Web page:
How Boards of Trustees Work
Boards of Trustees are elected by parents and staff, and by students at schools teaching Year 9 and above, to govern and manage schools in New Zealand.
- New Zealand’s network of schools
- Board structures
- Standard constitutions
- Boards of Trustees for schools other than state schools
- Alternative constitutions
- Support for Boards
New Zealand currently has about 2,500 schools. Together they form New Zealand’s network of schools. The network includes all schools of every type and structure. State and state integrated schools are looked after by the Ministry in 10 regions, and each region has smaller local networks of schools. Every state and state integrated school has a Board of Trustees to govern and manage the school.
Boards of Trustees data and statistics
For statistical purposes, we collect national data on Boards of Trustees. This includes the total number of Boards and types of membership (eg. trustees who are parent-elected, co-opted, student-elected or proprietor-appointed, etc) and demographic information (eg. gender, position, ethnicity by school type, region, territorial authority, etc).
What Boards do
The core role of a Board of Trustees is to govern its school. This includes planning and reporting, and employing staff who manage and run the school. Schools help students achieve and succeed to the best of their ability, and Boards have specific responsibilities under the Education Act 1989 to help them do this.
Part 9 of the Education Act 1989 covers the requirements of Boards of Trustees, including how they must be structured. They can have a standard or alternative constitution. ‘Constitution’ refers to how a Board of Trustees is structured.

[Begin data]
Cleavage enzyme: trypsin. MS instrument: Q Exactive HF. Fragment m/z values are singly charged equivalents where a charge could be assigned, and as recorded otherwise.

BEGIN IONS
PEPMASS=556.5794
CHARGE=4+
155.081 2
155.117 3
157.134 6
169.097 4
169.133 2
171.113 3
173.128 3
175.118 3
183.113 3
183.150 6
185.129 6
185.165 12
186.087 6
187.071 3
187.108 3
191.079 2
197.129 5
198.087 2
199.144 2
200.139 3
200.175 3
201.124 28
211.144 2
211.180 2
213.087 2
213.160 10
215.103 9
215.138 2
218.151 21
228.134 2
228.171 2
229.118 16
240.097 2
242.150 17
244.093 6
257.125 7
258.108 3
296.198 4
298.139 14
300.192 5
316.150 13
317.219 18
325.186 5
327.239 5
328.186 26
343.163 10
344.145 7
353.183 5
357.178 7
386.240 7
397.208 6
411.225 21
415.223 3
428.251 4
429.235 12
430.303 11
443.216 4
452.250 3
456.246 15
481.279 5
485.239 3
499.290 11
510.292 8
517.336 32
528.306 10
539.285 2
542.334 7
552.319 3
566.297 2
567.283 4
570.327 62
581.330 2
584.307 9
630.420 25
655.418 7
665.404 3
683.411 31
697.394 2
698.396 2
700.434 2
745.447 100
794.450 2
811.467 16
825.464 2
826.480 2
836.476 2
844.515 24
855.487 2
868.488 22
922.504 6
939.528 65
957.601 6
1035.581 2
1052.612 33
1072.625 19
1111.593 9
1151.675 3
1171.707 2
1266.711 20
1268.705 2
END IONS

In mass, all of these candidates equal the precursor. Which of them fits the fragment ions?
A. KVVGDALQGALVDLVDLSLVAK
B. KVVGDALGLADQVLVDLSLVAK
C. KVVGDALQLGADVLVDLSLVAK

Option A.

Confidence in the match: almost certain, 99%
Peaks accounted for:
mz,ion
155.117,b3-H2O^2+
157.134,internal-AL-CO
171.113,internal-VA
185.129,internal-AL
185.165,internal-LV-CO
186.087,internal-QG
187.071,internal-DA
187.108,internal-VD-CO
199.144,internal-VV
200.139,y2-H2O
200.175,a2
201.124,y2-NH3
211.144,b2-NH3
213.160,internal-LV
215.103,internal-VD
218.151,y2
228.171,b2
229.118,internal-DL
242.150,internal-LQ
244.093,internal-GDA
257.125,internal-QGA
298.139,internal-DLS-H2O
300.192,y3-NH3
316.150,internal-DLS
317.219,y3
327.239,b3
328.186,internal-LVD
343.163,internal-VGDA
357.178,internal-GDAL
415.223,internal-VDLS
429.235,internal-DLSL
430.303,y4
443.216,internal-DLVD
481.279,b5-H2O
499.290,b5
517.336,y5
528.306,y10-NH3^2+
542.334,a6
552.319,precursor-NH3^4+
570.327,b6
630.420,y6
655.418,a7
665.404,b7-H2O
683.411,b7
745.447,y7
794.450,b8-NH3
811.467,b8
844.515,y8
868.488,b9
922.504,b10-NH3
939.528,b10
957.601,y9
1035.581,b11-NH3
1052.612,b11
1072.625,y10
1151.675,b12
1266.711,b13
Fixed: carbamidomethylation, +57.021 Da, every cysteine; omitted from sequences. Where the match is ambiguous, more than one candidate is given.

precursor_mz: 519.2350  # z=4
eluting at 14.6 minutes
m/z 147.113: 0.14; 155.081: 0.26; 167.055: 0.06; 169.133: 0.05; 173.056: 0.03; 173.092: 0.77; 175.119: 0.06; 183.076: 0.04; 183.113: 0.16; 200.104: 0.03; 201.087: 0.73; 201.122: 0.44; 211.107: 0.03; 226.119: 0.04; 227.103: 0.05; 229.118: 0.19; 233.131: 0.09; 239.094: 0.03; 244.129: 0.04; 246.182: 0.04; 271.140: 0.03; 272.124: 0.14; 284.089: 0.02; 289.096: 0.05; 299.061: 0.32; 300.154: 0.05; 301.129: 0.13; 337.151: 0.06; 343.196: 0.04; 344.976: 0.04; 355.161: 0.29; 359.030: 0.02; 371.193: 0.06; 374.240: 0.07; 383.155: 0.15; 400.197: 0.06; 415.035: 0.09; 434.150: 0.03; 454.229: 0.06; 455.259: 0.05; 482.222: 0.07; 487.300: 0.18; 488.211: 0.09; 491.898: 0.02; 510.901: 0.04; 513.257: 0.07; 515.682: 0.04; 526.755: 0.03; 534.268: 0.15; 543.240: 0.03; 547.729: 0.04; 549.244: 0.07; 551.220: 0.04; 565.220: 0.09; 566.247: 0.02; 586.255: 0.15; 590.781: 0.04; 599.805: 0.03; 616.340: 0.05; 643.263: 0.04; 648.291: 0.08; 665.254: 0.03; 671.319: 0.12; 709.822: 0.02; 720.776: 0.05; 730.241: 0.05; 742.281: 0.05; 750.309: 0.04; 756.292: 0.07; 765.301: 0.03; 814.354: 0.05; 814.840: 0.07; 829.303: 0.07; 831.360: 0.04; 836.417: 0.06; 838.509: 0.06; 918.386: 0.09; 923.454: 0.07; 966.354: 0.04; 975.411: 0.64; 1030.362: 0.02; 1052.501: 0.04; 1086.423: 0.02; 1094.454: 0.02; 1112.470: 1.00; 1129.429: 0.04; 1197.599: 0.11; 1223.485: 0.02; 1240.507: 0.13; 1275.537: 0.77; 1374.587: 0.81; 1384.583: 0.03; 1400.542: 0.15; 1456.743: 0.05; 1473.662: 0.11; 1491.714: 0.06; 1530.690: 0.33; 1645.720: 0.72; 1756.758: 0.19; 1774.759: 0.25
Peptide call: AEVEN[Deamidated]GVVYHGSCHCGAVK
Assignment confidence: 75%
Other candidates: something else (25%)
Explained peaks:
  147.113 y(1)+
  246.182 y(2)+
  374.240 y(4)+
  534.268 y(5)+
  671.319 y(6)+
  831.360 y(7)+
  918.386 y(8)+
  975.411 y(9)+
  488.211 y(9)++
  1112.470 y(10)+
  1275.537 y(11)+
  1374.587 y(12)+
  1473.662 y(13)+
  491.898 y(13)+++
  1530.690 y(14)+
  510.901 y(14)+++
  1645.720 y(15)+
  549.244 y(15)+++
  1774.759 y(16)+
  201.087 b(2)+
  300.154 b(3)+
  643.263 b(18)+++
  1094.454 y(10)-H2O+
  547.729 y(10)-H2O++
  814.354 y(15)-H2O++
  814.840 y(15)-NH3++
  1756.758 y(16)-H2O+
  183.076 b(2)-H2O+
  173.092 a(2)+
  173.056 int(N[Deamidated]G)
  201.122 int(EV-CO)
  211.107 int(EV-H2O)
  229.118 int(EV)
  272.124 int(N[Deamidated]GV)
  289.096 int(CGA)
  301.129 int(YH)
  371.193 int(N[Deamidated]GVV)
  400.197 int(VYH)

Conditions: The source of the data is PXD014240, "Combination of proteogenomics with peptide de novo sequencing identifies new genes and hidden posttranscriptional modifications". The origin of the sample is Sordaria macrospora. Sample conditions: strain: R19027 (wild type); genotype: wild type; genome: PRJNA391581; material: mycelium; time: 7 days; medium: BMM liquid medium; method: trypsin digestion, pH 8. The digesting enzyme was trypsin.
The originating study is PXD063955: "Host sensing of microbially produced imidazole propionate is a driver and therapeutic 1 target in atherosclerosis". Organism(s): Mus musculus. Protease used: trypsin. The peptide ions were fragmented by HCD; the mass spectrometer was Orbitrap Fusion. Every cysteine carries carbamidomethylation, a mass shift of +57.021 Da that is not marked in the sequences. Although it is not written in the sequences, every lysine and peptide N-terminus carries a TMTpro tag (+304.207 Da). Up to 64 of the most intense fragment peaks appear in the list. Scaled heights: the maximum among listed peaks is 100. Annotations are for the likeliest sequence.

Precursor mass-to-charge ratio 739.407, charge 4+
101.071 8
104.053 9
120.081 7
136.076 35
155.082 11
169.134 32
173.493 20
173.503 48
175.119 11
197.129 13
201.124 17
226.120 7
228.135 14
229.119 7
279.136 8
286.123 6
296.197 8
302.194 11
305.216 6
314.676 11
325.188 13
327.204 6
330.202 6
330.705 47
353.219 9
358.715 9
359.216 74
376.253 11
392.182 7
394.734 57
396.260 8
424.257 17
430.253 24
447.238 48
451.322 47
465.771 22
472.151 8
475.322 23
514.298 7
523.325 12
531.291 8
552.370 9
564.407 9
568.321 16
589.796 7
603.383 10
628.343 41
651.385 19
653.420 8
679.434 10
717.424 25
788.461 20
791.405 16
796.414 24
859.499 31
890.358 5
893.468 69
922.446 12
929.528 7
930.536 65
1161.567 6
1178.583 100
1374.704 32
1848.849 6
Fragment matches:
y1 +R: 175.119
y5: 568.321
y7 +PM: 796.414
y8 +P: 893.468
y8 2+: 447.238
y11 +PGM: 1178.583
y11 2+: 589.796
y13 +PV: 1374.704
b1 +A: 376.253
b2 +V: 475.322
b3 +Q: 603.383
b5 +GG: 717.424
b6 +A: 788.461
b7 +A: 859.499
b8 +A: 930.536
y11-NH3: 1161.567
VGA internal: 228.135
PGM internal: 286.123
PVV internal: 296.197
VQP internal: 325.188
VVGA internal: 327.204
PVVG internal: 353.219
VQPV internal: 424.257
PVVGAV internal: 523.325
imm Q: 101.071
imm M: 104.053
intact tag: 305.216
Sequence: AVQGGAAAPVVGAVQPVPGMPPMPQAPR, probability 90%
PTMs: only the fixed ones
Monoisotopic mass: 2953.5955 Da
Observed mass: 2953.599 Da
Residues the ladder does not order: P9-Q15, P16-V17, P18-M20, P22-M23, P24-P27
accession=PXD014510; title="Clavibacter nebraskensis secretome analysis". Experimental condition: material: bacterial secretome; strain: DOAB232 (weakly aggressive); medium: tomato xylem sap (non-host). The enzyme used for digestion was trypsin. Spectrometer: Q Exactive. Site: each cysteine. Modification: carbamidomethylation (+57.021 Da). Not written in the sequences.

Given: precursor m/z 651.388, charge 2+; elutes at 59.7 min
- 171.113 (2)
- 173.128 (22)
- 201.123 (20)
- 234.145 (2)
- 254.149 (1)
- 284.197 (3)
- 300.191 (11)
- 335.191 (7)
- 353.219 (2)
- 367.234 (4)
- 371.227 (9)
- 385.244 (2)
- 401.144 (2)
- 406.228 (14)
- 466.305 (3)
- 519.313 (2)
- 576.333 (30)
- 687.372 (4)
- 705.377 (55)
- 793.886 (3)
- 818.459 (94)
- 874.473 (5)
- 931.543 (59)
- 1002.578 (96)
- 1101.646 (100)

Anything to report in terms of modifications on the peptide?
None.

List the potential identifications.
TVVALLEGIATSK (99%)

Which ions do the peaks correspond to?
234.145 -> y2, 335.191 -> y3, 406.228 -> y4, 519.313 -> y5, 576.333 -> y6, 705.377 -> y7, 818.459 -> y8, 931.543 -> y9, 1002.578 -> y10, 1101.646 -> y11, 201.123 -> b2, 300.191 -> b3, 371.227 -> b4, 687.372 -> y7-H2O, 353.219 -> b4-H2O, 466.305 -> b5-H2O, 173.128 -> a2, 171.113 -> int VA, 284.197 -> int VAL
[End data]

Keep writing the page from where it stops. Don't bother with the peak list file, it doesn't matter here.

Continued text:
A standard Board of Trustees is made up of:
- between three and seven parent-elected trustees
- one staff-elected trustee (except where the principal is the only staff member)
- one student-elected trustee (for schools with students in Year 9 and above)
- co-opted trustees (who must be fewer in number than parent-elected trustees)
- up to four trustees appointed by the proprietor (for state integrated schools only)
- the principal of the school
Most parent representatives are elected for a 3 year term but schools also have the option of holding mid-term elections. This allows them to instead elect half of their parent representatives every 18 months.
Sometimes a standard constitution does not meet the needs of a school community. Alternative constitutions are available, which give flexibility to the standard structure.
Changing the number of parent representatives
A Board of Trustees can change the number of its parent representatives to anything between 3 and 7, but before deciding to do so, it must first give its school community reasonable notice of the time, date and place of the meeting it will hold to discuss this proposed option.
Having met and discussed the proposed change with its school community, and listened to the feedback, the Board is able to decide on the number of parent representatives it will have.
The Board then needs to advise the local Ministry office so that records of the Board’s membership can be updated.
State integrated schools, Kura Kaupapa Māori and designated character schools have Boards of Trustees but they are structured and operate slightly differently to those of ordinary state schools.
Boards of state integrated schools
In addition to other responsibilities, Boards of Trustees of a state integrated school have special responsibilities related to protecting the special character of their school. In a state integrated school, the proprietor, who has an agreement with the Government through an integration agreement, determines that special character.
A state integrated school’s Board of Trustees can have up to 4 proprietor's representatives. This ensures all members of the Board share a common understanding of the special character and its consequences for the administration of the school (eg. there might be restrictions on staff appointments under some circumstances, and Boards need to be aware of these).